Kool Derby

While attending a professional development session in Dallas, I decided to buy a Grande Pike Place at a shop that sold Starbucks coffee. This was not an official Starbucks store, but the signage indicated I could find the popular beverage there.

The shop was about a block from my hotel room, so I made the walk around 6:30 a.m. When I arrived, I noticed the lights out and a small sign stating working hours began at 7:30 a.m. The opening time is unusual because most Starbucks are off-and-running around 5 a.m. in San Antonio, but this shop had its own hours. I suppose this is a supply-and-demand concept that was covered in one of my Economics and Marketing courses while attending undergraduate school at St. Mary’s University. I need to take better notes!

7:30 a.m. Arrives

I went back to my room to review emails. Around 7:25, I walked back to the coffee shop to purchase my hot drink. I even have the Starbucks app on my iPhone, so making purchases is quite easy. However, I know that most of these independent shops do not accept the Starbucks card or app, so I brought 10 bucks with me.

At exactly 7:30 a.m., I was in line and prepared to order my Starbucks coffee. There were two men leaning against the counter, and the employee was making lattes for them. It turns out she was preparing the beverages for other employees, and they walked away without paying.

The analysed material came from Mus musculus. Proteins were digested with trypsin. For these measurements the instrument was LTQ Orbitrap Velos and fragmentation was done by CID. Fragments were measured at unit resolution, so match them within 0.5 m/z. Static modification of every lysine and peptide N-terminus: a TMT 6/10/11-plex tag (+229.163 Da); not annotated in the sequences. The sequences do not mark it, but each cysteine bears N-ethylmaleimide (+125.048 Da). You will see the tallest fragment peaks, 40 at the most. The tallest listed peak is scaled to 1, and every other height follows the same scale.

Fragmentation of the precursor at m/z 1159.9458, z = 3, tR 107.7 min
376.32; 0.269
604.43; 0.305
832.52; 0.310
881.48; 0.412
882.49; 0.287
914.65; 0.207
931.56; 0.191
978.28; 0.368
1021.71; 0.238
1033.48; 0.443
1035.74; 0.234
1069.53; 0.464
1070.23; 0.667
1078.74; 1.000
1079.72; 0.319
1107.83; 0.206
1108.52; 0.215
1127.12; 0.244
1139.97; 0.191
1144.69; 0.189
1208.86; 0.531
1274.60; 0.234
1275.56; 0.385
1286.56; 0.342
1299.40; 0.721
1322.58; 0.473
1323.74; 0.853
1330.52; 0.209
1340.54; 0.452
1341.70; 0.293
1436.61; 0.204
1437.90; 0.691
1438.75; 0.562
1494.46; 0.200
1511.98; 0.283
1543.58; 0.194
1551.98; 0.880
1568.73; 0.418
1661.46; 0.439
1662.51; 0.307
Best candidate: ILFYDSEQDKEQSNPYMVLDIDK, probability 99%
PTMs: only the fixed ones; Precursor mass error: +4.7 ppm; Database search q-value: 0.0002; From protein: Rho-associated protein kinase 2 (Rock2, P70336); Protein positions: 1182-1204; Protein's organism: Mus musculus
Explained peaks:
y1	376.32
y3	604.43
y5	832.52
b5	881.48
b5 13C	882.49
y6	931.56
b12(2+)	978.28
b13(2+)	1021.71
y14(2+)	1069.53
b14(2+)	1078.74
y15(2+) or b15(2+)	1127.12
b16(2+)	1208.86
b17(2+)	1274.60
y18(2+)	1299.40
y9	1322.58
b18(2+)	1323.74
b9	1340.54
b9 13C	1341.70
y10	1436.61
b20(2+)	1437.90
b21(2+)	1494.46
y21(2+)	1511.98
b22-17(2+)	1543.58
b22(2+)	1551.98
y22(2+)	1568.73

I approached the counter, and conversation went something like this:

ME: Can I get a Grande Pike Place?


IDA: We’re still closed because the computer is not working.


ME: Right … but I noticed those two men were served, and it is 7:30 a.m.


IDA: Right … but they work here. For me to sell you the coffee, someone has to log me into the register. The code I put in is not allowing access. You’ll have to wait about another 15 minutes. There is another coffee place about two blocks down the street.


ME: I really don’t feel like walking to another location. I guess I will wait until the register is open.

About 10 minutes later, a manager-type person walked up, swiped a card, and entered a code. The register was unlocked, and I paid $2.34 for my Grande Pike Place.

The problem with this scenario is that a customer was denied coffee, but employees were allowed to walk away with free beverages. As a business owner for many years, I would take full accountability for poor training. You cannot allow your employees to handle situations in this way. If the customer is denied coffee, so are the employees. When you play favorites, you lose the trust of your customers.

I’ve shared this incident with a couple colleagues, and one told me that I was overreacting, and that I “should let it go.” The more I think about it, the more it bothers me. I understand that the issue was resolved in 10 minutes, but this has nothing to do with expediency. What concerns me most is the underlying current. Based on this experience, I’m certain this coffee shop has other notable customer service issues that may alienate customers.

Part of me is overreacting, and part of me is right. Go figure!